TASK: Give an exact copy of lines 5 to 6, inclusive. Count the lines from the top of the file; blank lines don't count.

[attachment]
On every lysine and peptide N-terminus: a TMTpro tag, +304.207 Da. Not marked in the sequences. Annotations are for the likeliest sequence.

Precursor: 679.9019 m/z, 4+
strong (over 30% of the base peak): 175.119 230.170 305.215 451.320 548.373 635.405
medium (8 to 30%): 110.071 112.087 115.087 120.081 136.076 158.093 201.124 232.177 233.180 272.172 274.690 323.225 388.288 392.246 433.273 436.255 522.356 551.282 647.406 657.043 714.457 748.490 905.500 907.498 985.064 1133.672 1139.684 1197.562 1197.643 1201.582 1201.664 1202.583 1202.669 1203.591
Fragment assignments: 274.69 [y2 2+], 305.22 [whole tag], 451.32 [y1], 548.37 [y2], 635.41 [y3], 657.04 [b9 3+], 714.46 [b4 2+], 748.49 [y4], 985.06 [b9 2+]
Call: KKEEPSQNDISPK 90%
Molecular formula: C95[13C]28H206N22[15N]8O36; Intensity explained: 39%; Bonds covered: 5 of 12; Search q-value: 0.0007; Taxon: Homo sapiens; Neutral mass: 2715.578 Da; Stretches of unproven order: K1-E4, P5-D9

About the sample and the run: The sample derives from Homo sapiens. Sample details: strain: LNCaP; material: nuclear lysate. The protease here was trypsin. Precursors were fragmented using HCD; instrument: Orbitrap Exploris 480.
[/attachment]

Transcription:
Fragment assignments: 274.69 [y2 2+], 305.22 [whole tag], 451.32 [y1], 548.37 [y2], 635.41 [y3], 657.04 [b9 3+], 714.46 [b4 2+], 748.49 [y4], 985.06 [b9 2+]
Call: KKEEPSQNDISPK 90%